Montana researchers who are looking into the impact of wildfire smoke on people's health, and on firefighters' resiliency updated the public on their work Tuesday at the University of Montana.
Dr. Paul Smith is a professor of medicine at UM, and a pediatric pulmonologist.
"Anecdotally, this is one of the worse seasons we've had at Community Medical Center for kids being admitted and on ventilators. Our floor has just been chock full this season. And, you wonder," said Smith.
Smith says that's not surprising given the duration and intensity of wildfire smoke that parts of Western Montana endured last year, especially in places like Seeley Lake.
"As far as they [the public health department] know, this is record breaking for both Canada and the U.S. There's not been that kind of exposure before," said Smith.
Smith is a part of a team of UM researchers that's looking into how that prolonged exposure might have affected people's health. He says it's generally well known that wildfire smoke is hazardous. It contains over 1,000 different compounds, many volatile and carcinogenic, but the biggest one as far as bulk goes is particulate matter. And it's also the easiest to measure.
Smith explained that depending on the size of the particles, some land in your nasal passage, and others make it deep into your lungs. Lung tissue has a lot of surface area and nooks and crannies where particles get stuck and then do damage to cells.
"Us ICU docs, when we have a kid that's got bad pneumonia, think of the lung as sort of the engine of inflammation. Just compare that to what happens if you get a sunburn and how awful you feel," said Smith.
Smith said there's strong data showing that exposure to particulate matter from wildfire smoke increases respiratory illnesses and infections like pneumonia and bronchiolitis. Smoke particles can also get into your blood stream and cause clotting.
"And that's why there's an increased incidence of strokes and heart attacks in people that are exposed to particulate matter. So, a lot of ways it can hurt you. Again, bloody well obvious test. It's not good for you," said Smith.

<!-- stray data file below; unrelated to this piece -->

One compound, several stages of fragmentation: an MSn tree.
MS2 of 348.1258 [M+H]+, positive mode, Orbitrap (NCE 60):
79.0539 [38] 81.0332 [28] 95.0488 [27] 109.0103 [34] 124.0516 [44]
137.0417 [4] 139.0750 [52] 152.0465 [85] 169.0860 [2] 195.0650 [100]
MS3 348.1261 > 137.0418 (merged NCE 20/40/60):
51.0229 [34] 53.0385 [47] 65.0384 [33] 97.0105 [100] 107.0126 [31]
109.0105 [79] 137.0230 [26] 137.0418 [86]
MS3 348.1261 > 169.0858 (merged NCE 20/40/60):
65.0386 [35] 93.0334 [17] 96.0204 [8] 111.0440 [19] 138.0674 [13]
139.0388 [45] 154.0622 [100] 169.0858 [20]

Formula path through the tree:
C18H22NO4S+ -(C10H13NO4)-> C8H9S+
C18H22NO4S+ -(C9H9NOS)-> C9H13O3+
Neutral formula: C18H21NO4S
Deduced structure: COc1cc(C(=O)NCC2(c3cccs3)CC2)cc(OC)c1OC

Kids, people above the age of 65, and pregnant women are all considered to be extra vulnerable. But Smith pointed out that lots of people fall into those categories.
"And if you look at at-risk populations, that's 30 percent of us," he said.
Which is why, Smith says, all Montanans need to take the health departments' advisories seriously and try their best to follow recommendations.
Those include leaving the area if it's too smoky, reducing outdoor activities, staying inside, using HEPA filters to clean indoor air, and wearing the right respirators.
Smith acknowledged some of the inherent challenges with following those guidelines. But he stressed that just like wildfires in the west, when it comes to the negative health effects of wildfire smoke, "Obviously we're not going to be able to avoid them. These are going to continue. So what can we do to at least protect ourselves."
Another UM researcher is looking at how to keep firefighters healthier while on the fire line.
Professor Brent Ruby is the director of the Montana Center for Work Physiology and Exercise Metabolism. He's been chasing wildland firefighter crews and studying them in the field for over twenty years.
"It's incredible how calibrated these firefighters are. They know when they can afford to work hard. They know when they should throttle back," said Ruby.
Most of his work has focused on measuring and quantifying firefighters' energy expenditures and fluid needs, and tracking changes in their bodies throughout the season. He says at this point, "We know how hard the job is. We know that it's hot. We know that heat stress is an issue. We know that they have to have the right fitness going into it. We know that the diet is compromised."
Ruby outlined some direct interventions that can help firefighters, or "frontline tactical athletes," as he calls them, better manage stressors and stay safe on the job.
The big one is food and nutrition: what firefighters eat, how often, and how much they like what they're eating. Hint: they're sick of MREs.
"We know that when they're fed regularly, they self-select a slightly higher work output and they're more vigilant and they pay attention more on the fire line. That is super important late in the day when the fire behavior starts to kick up," says Ruby.
But Ruby says there are still plenty of gaps in knowledge to fill. Cognitive loads and stress are harder to measure in the field. And there are other environmental factors, like smoke exposure, that his team's research doesn't take into account.
A major priority is sharing his results with the wildland firefighter community, and to that end he's started a podcast aimed at that audience called "On the Line."
"It's become my passion to develop an advocate stance for the health and safety of these crews. And anything we can do that uses evidence-based techniques, those should be deployed. The things that are being done occasionally — with how they're fed and how their work-rest-ratios might work — some of those things need some reconsideration based on the science."
Ruby and Smith's lecture was part of the UM Alumni Association's Community Lecture Series called, "Beyond the Headlines: Clearing the Air with Real Evidence." It continues on Tuesday evenings until March 27 at the UC Theater at UM.